Originally published October 27th, 2012
So. Good. I was sucked in right from the first page. There are so many layers and nuances to this book: Ash’s and LaMotte’s poetry, batches of letters, excerpts of other books (fictional and actual); I could see myself reading this book over and over again. Each revelation gave a new perspective on everything else. Byatt constantly switches viewpoints and styles of narration: third person, first person, poetry written by her characters. She does a marvelous, effortless job of writing in a variety of voices. Unlike other books I’ve read that employ this device, I didn’t have any trouble keeping track of who was talking or what was going on. I especially enjoyed her inclusion of Ash’s and LaMotte’s works; as their lives unfurled it added so much depth and perspective to be able to go back and re-read a poem with the new information. Even better was including partial quotes in the early chapters, and the whole poems later on; so you get a slight nuance and think you know what’s going on and then she hits you with more info and the full poem and it’s a whole new story. When I was reading this I completely believed that LaMotte and Ash were real writers and I wanted to look up their work. It was a surprise to learn that Byatt had invented both of them, and seals my opinion of her as a phenomenally talented writer.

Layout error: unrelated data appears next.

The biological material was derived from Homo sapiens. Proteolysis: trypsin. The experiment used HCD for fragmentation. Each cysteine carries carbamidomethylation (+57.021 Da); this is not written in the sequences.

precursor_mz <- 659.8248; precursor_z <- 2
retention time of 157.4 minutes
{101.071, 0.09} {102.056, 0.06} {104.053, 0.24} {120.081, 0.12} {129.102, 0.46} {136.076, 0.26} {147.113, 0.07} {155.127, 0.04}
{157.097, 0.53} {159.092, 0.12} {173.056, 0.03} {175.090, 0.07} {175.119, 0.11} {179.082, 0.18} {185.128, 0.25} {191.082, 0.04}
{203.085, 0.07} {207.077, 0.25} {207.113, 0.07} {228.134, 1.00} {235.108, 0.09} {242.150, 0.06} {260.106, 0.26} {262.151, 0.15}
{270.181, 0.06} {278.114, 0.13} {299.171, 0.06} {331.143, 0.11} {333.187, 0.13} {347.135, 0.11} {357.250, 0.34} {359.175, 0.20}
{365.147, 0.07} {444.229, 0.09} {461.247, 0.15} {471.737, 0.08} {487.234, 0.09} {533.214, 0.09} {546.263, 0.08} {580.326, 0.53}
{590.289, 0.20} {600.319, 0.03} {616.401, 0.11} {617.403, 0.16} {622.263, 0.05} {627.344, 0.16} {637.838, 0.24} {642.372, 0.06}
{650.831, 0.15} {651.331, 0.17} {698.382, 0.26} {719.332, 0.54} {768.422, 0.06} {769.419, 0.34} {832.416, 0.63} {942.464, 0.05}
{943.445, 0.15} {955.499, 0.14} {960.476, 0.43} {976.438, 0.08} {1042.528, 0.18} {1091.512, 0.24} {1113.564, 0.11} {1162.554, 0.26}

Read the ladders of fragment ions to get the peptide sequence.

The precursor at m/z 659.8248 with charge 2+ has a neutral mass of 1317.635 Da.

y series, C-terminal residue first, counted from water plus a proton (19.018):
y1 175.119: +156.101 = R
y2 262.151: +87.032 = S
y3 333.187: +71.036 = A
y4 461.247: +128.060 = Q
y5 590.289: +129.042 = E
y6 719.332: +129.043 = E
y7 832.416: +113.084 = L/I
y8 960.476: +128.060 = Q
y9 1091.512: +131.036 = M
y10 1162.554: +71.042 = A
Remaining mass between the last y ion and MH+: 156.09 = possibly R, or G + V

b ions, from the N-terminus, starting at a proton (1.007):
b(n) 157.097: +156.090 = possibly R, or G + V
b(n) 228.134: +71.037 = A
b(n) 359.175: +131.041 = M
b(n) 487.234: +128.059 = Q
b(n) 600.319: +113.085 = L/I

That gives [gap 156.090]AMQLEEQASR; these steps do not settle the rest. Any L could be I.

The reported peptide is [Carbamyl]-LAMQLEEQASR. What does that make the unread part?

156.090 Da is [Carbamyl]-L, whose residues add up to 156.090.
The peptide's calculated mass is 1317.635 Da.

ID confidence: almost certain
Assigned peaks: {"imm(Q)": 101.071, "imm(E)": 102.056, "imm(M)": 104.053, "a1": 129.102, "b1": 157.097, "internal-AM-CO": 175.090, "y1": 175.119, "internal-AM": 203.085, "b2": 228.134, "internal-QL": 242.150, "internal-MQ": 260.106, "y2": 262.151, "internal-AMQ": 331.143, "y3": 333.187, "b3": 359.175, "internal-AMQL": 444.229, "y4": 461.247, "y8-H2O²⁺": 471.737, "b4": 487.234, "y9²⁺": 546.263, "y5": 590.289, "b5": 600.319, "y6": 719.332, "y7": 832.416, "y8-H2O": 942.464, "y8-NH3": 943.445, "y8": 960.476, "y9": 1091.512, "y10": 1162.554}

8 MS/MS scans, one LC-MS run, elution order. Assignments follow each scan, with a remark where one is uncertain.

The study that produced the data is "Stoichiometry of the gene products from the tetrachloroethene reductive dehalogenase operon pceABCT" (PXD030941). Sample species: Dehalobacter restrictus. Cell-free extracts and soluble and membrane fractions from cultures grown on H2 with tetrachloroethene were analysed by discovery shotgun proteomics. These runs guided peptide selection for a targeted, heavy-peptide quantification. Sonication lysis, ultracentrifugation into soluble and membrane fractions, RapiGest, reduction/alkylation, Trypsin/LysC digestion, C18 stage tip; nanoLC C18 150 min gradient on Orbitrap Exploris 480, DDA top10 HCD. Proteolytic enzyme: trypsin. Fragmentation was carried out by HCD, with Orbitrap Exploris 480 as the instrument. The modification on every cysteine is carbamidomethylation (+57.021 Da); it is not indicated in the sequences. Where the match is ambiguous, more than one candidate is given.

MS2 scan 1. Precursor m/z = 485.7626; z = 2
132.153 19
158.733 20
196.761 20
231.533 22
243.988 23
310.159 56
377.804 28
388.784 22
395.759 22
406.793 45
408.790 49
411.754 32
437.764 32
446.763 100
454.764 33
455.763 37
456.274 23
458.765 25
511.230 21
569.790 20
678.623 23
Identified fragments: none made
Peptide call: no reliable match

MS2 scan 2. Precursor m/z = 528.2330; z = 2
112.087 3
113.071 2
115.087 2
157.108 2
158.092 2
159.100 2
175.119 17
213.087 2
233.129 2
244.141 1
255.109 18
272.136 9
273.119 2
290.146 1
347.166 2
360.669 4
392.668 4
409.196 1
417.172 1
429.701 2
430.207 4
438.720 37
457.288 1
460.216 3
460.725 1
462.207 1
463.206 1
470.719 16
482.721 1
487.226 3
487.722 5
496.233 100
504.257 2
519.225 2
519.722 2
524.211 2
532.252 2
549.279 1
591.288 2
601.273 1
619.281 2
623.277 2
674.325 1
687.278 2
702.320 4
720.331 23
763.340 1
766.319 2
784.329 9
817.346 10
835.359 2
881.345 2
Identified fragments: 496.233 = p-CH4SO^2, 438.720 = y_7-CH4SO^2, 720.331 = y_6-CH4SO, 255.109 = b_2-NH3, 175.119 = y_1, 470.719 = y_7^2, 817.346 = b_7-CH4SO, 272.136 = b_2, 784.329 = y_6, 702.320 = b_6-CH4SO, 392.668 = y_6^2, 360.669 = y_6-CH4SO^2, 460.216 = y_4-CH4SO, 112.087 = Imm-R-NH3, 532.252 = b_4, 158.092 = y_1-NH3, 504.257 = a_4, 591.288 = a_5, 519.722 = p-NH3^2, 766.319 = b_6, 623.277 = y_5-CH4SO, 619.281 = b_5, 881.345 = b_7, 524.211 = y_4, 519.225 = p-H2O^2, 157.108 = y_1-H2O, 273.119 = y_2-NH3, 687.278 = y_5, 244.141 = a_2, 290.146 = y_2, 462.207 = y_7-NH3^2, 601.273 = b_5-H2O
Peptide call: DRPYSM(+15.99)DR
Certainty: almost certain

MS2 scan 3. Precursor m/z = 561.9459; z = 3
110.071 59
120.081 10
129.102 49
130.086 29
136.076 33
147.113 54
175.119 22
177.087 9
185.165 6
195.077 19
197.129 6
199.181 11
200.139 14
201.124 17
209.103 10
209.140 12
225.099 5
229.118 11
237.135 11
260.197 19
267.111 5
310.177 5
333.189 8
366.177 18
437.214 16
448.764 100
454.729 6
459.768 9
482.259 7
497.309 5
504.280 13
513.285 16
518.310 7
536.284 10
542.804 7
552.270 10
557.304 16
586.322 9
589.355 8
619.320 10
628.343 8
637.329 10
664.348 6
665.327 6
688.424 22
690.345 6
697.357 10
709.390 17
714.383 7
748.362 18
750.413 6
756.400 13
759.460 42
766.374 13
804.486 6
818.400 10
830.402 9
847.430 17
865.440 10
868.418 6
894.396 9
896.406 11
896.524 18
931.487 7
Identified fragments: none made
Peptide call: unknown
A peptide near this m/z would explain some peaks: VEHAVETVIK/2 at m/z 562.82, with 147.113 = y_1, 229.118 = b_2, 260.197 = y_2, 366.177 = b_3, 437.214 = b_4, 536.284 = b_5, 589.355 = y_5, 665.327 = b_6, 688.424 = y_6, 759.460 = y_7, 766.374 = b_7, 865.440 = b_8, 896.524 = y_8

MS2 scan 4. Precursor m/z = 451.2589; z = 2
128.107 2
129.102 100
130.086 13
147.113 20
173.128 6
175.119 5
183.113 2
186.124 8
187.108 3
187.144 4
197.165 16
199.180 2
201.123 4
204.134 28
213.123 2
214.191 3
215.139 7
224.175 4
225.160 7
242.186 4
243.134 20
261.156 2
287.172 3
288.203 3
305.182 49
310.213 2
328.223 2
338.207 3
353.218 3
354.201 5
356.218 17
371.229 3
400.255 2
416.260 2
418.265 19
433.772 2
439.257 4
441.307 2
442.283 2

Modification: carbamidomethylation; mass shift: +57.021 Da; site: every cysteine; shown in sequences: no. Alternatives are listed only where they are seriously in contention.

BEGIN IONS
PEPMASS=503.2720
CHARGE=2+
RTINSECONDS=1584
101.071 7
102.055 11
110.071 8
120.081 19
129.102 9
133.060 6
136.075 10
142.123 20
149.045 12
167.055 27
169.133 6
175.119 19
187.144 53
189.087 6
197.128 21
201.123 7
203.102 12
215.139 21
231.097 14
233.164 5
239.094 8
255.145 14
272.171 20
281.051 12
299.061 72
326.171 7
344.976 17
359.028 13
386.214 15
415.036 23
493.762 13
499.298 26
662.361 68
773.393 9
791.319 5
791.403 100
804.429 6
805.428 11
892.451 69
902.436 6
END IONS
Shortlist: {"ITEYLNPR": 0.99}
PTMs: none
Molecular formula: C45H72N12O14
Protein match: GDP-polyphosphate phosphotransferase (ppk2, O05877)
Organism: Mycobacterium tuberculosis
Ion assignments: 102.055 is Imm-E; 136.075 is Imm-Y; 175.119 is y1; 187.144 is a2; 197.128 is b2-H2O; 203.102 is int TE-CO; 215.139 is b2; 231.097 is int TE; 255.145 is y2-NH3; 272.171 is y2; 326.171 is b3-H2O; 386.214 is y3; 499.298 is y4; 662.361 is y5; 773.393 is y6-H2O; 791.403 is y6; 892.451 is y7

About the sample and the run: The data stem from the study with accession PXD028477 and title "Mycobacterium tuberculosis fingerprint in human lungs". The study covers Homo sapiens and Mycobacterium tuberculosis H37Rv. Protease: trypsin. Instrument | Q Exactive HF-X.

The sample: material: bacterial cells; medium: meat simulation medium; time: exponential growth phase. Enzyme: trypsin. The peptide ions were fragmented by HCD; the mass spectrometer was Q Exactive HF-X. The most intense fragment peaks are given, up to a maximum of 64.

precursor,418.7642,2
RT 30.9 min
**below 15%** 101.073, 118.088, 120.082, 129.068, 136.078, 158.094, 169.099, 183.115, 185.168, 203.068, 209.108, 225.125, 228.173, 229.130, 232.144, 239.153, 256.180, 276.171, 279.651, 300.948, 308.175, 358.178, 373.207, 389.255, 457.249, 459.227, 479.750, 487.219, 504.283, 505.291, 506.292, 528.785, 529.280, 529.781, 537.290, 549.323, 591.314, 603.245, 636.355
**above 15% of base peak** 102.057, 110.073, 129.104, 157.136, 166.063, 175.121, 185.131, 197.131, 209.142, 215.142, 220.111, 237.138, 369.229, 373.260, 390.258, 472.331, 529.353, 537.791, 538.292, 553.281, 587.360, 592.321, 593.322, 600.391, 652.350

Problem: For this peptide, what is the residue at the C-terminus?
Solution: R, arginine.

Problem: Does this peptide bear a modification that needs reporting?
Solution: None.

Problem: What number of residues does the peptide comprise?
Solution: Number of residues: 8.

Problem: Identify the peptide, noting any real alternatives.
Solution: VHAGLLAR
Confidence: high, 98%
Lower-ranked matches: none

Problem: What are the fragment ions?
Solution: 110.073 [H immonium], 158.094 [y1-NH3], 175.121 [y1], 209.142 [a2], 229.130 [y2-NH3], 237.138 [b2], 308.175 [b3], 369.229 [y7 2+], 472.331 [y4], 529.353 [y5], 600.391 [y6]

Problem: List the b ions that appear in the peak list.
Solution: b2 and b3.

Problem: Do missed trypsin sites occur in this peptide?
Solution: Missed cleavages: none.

The gothic elements were delicious and eerie; I wonder if author Kate Morton (The Forgotten Garden, The House at Riverton) was influenced by Byatt and Possession. There seemed to be a lot of similarities of method and style, with stories that start in the present and float back into history before coming around full circle to explain everything. Byatt just hints at the gothic though, Morton drenches her tales in it.
I can’t wait to read this book again.